Jason Adenolith Heyward
- Bats Left, Throws Left
- Height 6' 4", Weight 220 lb.
- High School Henry County High School
- Debut April 5, 2010
Heyward led his high school to its first state title as a junior. He impressed scouts with his excellent batting eye and Baseball America praised his "rare blend of strong tools and feel for all phases of the game." He was expected to play right field in the professional ranks.
The Braves selected Heyward with the 14th pick of the 2007 draft. He was signed by scout Brian Bridges and debuted professionally with the GCL Braves on August 16, going 1 for 3 with a solo home run. He hit .302 as a 17-year-old in 12 games for two teams in Rookie ball in his first season.
Jason then hit .316/.341/.473 between the Rome Braves and Myrtle Beach Pelicans in 2008. He led all Braves farmhands in batting average. His .323 average ranked third in the South Atlantic League behind Eric Fryer and Jesus Montero. He joined Caleb Gindl and Mike Stanton on the All-Star outfield. He won the SAL Most Outstanding Prospect Award. Baseball America rated him as the league's #2 prospect, right behind Madison Bumgarner and just ahead of Stanton and Jhoulys Chacin. They also called him the best batting prospect and most exciting player in the SAL.
He had a tremendous season in 2009, starting the year with Myrtle Beach, where he hit .296 in 49 games. Promoted to the AA Mississippi Braves of the Southern League, he dominated the circuit, battering opposing pitchers for a .352 average and a .611 slugging percentage over 47 games. He ended the season with a brief taste of AAA ball, getting 4 hits in 11 at-bats with the Gwinnett Braves of the International League. Overall, his batting line was .323/.408/.555 with 25 doubles and 17 home runs in 99 games, earning him the Baseball America Minor League Player of the Year Award.
Heyward was the star attraction in the Braves' spring training in 2010, earning himself a spot in the team's starting line-up on opening day. With 60 friends and family members watching him at Turner Field, he started his major league career with a bang, blasting a three-run homer off Carlos Zambrano of the Chicago Cubs in his first major league plate appearance in the first inning on April 5, as the Braves cruised to an easy 16-5 win. He went 2 for 5 and drove in four runs that day. He stood among the league's RBI leaders during the early parts of the season, in spite of mostly batting 7th in the Braves' batting order. He was named the National League's Rookie of the Month for April, after driving in 19 runs with a .520 slugging percentage. His batting average stood only at .240, however, because of a late-month slump. He repeated as Rookie of the Month in May, after hitting a much more solid .337 for the month, with 19 runs scored, as many RBI, 4 home runs and 16 walks. On June 4, he tied a major league record by striking out 5 times in a 9-inning game. He was placed on the 15-day disabled list on June 28 with a sprained thumb. At the time, he was the second-leading vote-getter among National League outfielders on the All-Star ballot, but missed a chance to play in the game because of the injury. He lost out to San Francisco's Buster Posey in the Rookie of the Year vote, but made the Topps All-Star Rookie team as an outfielder. He finished the year with a batting line of .277/.393/.456 in 142 games, with 29 doubles, 18 homers and 72 RBI. He was among the 2010 NL leaders in OBP (4th after Joey Votto, Albert Pujols and Prince Fielder), walks (tied for 4th with Votto at 91), hit-by-pitch (10, tied for 6th with Nyjer Morgan) and errors in right field (6, tied for first with Hunter Pence).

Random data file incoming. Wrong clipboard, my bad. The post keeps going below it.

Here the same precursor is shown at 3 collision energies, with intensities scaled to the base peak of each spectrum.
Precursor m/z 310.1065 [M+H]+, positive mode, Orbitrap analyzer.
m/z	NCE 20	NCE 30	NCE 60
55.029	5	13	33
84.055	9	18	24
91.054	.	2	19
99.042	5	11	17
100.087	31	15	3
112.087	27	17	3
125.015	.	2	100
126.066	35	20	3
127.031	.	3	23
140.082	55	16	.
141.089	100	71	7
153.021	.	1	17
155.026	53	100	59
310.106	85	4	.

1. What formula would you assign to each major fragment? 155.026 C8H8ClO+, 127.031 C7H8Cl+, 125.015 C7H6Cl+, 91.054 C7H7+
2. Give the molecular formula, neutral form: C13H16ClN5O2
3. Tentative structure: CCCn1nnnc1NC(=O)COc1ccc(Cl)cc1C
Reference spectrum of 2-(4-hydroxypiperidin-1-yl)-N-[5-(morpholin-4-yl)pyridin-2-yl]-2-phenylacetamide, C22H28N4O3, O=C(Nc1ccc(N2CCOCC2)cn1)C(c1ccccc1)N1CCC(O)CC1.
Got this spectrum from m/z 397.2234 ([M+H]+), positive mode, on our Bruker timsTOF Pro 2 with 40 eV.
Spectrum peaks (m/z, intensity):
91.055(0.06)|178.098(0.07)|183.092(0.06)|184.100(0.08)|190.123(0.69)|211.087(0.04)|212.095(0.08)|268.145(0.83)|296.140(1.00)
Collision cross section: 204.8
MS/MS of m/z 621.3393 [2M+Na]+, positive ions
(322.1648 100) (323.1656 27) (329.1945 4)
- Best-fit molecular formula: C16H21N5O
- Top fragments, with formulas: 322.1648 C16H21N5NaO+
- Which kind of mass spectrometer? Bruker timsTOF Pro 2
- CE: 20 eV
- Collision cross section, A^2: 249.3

Heyward opened the 2011 season just as he had done in his rookie year, banging out a home run off the Nationals' Livan Hernandez in a 2-0 win on Opening Day, March 31st. He was hitting only .220, but with a team-leading 7 homers, when he underwent an MRI on his right shoulder on May 12th to determine the cause of numbness down his right arm and into his hand. The MRI showed no damage - just inflammation - and he was given a cortisone shot to reduce the inflammation. However, he continued to experience pain and discomfort in his shoulder and was finally placed on the DL on May 22nd. He was batting .098 in May with 15 strikeouts and only 4 hits. He came back in mid-June, but continued to struggle at the plate, and eventually began to lose playing time when the Braves called up rookie Jose Constanza in late July and had him start some games in right field. Heyward was still hitting below .220 at that point. Getting a chance to play on August 23rd with Constanza bothered by a minor injury, Heyward hit his first career grand slam against Casey Coleman of the Chicago Cubs, a blow that proved to be the difference in the Braves' 5-4 win. He finished the season at .227/.319/.389 in 128 games, with 14 homers and 42 RBI, numbers well below those of his rookie season. His OPS+ fell from 131 in 2010 to 93 in 2011. Worse, the Braves missed the postseason on the last day of the season, after a huge collapse that allowed the eventual World Series champions, the St. Louis Cardinals, to catch and pass them for the wild card sport after being well behind at the start of September. He tied Pence and Giancarlo Stanton for the third-most errors (6) by a right fielder in the National League that year.